The Second Anglo-Sikh War of 1848-1849 was one of the last major military conflicts between the East India Company and an important Indian power before the 1857 revolt, and resulted in the annexation of the Punjab by the British.
The siege of Multan, that ended on 22 January 1849 was a turning point in the war, and victory for the British was now within sight.
Maharaja Ranjit Singh, the greatest of the Sikh rulers, had expanded his empire during the initial years of the 19th century and captured parts of Afghanistan and Kashmir as well. But with the British East India Company’s stranglehold over the subcontinent steadily increasing, the British-controlled territories soon touched the edges of Punjab.
After Ranjit Singh’s death in 1839, disorder spread in his empire and there were differences between the court (durbar) and the Khalsa (the military wing). With the British stepping up the pressure on the borders, there was a conflict between the Khalsa and British forces in 1845-46. Known as the First Anglo-Sikh War, it was won by the British and came as a blow to the Sikh empire.
As per the Treaty of Lahore signed after the war, the Sikhs were made to cede the important region between the Beas and Sutlej rivers. The Lahore Durbar was also forced to give away Kashmir, which was later purchased by the Raja of Jammu, Gulab Singh, from the British for a sum of Rs. 75 lakh.
Though Duleep Singh, who was still a minor, retained the Sikh throne, the policy of the durbar was henceforth controlled by a British Resident, Sir Henry Lawrence. Duleep Singh’s mother Jind Kaur was exiled.
In 1848, Governor-General Lord Dalhousie appointed Sir Frederick Currie as the new Resident of the Sikh Durbar.
At this time the city of Multan, which was part of the Sikh empire, was governed by Dewan Mulraj, a Hindu chieftain, who started acting independently. To get the potential rebellion at Multan under control Currie sent Sirdar Khan Singh (a Sikh governor) and British Political Agent Lieutenant Patrick Vans Agnew there.
But in April 1848 Agnew was murdered by men loyal to Mulraj. This gave the signal to several disaffected Sirdars (local chieftains) in Punjab to switch their allegiance and fight the British.
In one of the first battles of what came to be known as the Second Anglo-Sikh War, Lieutenant Herbert Edwardes, with the help of some Pakhtun irregulars and a few Sikh regiments, defeated Mulraj’s troops in the Battle of Kineyri. But Mulraj did not let go of Multan so easily.
Soon, a limited force of the Bengal army commanded by General Whish joined with other local troops lay siege of Multan. On the other side were the Khalsa including a large force under Sirdar Sher Singh Attariwalla.
Meanwhile, the British took over the strategic important Attock fort.
Though Chattar Singh, an important Sikh leader, rebelled, he and his men were holed up in Hazara. It was decided that Sher Singh’s men would eventually join Chattar Singh in central Punjab.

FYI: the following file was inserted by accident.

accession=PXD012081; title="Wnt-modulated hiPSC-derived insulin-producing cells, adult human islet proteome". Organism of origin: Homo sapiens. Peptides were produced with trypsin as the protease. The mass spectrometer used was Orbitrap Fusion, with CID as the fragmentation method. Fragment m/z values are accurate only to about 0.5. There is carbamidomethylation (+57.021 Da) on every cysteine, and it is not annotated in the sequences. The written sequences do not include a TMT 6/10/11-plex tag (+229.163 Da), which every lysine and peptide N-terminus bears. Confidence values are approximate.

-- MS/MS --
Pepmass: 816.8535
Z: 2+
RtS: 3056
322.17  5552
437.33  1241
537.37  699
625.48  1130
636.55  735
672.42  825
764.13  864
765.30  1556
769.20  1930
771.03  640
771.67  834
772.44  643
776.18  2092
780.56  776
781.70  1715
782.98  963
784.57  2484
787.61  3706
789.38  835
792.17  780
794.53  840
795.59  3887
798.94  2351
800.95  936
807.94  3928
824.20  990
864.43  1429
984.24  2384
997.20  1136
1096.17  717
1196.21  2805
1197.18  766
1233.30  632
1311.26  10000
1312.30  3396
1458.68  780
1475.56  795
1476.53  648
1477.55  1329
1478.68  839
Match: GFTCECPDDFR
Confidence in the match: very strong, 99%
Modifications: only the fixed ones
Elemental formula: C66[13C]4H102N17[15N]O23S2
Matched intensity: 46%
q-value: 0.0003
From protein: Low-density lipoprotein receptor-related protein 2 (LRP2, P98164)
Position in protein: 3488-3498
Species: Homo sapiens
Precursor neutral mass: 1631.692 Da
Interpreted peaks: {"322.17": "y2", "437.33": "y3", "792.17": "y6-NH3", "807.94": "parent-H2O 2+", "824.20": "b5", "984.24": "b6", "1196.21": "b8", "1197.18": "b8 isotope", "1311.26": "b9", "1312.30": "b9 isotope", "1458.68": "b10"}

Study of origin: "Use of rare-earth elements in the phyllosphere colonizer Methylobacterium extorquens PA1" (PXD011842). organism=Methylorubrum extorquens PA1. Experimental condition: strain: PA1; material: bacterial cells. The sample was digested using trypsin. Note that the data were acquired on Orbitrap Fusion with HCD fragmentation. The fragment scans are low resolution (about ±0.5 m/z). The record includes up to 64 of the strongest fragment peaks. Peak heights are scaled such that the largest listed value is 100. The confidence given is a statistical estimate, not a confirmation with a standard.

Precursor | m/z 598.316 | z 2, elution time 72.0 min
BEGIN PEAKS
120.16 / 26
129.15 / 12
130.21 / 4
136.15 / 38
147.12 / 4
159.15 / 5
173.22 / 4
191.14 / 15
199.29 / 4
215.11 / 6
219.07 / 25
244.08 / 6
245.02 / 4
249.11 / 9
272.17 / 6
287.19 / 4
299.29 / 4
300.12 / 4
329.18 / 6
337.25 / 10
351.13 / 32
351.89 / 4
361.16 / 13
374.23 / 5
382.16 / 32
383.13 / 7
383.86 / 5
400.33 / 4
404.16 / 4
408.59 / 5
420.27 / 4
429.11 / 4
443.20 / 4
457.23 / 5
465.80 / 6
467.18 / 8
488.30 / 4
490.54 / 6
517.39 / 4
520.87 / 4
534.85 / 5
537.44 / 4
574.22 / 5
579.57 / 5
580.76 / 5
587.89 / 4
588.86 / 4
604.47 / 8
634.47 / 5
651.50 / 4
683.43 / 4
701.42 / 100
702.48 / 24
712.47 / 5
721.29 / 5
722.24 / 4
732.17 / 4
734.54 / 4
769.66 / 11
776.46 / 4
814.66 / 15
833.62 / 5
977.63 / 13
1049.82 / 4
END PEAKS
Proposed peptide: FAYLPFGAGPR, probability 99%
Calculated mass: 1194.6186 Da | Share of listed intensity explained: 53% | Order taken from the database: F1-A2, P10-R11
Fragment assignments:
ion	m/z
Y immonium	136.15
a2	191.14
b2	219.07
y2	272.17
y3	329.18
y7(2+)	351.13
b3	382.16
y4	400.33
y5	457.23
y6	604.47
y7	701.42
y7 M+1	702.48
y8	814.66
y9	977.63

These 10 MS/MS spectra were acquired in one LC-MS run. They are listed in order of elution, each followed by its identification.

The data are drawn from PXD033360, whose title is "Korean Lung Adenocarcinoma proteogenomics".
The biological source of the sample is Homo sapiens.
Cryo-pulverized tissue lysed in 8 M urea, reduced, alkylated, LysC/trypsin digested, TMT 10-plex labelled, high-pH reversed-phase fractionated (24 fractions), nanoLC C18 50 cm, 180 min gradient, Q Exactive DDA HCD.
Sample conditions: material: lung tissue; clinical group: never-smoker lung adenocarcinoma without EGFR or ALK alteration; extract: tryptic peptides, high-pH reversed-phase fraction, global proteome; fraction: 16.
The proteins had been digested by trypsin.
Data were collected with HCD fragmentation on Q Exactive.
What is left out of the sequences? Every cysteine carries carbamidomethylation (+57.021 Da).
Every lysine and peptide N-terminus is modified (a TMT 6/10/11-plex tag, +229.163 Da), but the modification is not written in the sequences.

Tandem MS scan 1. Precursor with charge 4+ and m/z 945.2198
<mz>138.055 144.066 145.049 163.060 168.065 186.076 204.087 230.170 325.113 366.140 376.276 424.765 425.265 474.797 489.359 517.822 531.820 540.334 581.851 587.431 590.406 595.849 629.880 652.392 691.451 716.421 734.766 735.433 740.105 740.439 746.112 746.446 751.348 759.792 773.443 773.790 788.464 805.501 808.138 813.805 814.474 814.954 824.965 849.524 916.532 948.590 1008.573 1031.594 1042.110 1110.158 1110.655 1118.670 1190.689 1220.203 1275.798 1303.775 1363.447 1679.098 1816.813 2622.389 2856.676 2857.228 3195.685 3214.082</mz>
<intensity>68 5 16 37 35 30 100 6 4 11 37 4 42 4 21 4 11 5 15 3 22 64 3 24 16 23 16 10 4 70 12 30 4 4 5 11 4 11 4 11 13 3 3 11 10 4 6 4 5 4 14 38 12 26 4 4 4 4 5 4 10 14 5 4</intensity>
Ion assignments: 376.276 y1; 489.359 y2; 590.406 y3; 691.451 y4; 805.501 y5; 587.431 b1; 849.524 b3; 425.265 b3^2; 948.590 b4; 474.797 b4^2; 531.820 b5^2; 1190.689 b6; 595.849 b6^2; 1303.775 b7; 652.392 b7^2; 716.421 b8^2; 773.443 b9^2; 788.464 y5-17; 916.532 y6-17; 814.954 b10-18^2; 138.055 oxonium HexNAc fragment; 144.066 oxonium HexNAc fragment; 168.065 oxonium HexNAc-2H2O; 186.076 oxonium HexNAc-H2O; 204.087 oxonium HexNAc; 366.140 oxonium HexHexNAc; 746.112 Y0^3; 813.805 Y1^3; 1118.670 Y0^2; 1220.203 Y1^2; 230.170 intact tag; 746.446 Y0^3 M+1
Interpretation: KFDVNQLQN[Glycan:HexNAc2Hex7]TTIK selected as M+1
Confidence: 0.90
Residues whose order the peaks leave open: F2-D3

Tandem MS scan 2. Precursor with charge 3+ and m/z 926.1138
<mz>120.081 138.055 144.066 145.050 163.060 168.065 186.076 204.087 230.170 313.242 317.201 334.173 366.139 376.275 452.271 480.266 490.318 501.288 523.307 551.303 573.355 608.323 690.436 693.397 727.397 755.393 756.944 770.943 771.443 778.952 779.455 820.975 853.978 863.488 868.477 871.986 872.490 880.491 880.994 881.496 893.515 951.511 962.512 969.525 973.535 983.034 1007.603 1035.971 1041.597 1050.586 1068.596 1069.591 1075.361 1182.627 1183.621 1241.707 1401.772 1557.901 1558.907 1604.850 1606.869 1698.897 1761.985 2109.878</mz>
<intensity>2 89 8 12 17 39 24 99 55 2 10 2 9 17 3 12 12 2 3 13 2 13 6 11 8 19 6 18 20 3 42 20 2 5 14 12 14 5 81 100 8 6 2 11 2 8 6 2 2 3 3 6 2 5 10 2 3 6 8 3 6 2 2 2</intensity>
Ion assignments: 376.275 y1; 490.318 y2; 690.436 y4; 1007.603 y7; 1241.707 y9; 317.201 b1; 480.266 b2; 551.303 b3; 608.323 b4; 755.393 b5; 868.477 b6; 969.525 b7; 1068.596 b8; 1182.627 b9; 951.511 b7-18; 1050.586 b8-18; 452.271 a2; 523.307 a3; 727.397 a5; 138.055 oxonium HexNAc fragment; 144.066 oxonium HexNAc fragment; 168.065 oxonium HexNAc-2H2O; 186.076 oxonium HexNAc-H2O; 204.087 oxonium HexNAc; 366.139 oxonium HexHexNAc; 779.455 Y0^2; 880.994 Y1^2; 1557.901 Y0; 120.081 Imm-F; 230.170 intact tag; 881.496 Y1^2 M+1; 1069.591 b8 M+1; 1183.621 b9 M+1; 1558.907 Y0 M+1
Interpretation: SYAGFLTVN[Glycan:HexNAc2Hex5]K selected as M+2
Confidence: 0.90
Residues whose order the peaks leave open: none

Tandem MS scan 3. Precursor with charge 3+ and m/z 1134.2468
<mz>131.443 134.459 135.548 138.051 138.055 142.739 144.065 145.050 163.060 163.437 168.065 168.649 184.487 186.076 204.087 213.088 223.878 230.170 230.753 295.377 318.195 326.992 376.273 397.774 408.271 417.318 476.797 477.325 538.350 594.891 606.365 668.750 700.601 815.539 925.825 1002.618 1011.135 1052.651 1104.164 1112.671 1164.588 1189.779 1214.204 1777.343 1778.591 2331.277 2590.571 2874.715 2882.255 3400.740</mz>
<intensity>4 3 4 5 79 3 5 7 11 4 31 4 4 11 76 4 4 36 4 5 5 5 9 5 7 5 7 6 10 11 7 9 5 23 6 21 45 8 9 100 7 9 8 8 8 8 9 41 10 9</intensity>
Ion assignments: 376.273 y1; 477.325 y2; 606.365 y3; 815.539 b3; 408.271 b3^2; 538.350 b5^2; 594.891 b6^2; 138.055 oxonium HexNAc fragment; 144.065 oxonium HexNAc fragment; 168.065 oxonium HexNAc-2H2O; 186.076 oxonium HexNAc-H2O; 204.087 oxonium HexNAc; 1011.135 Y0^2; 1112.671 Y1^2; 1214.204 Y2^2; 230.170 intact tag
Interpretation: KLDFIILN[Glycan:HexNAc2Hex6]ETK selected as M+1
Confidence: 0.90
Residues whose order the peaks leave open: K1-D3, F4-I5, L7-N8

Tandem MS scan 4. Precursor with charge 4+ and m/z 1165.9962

British reinforcements began to arrive in large numbers.
Sir Hugh Gough attacked Sher Singh’s forces along Chenab river.
At the Battle of Ramnagar a British cavalry was successfully repelled by the Sikhs on the eastern side of Chenab.
In the beginning of 1849, Afghanistan’s Amir Dost Mohammed Khan gave tactical support to the rebelling Sikhs in exchange of some territory.
British forces tried to intercept Sher Singh’s forces before Chattar Singh’s men reached him. The Battle of Chillianwala which followed was one of the toughest of the war. The British suffered a setback, with heavy loss of guns and men.
But at Multan, taking advantage of their superior gun power, British forces finally managed to enter the city, with Mulraj surrendering on January 22, 1949.
The endgame was near now. The Battle of Gujrat on February 13, 1849 would be the last effort by the Khalsa to seize the initiative. British guns relentlessly bombed Sikh positions forcing them out, after which they were pursued till the bitter end. Chattar Singh and Sher Singh lay down their arms on March 12. The Afghans retreated from Peshawar and Attock. The British victory was complete.
A few weeks later Dalhousie formally annexed Punjab, and the Sikh empire passed into history. The March 30, 1849, proclamation from the Governor-General read: “The kingdom of the Punjab is at an end and that all the territories of Maharaja Dalip [Duleep] Singh are now, and henceforth, a portion of the British Empire in India.”
Given the overwhelming strength of the British forces, there was little doubt over the outcome of the Second Anglo-Sikh War. The end of the war marked the total domination of the Indian subcontinent by the East India Company. Though British power would face a severe test eight years later during the revolt of 1857, British imperialism had reached a high point.
Also on this day:
1901 — Nirmal Kumar Bose, Indian anthropologist, was born
1934 — Vijay Anand, Indian filmmaker, was born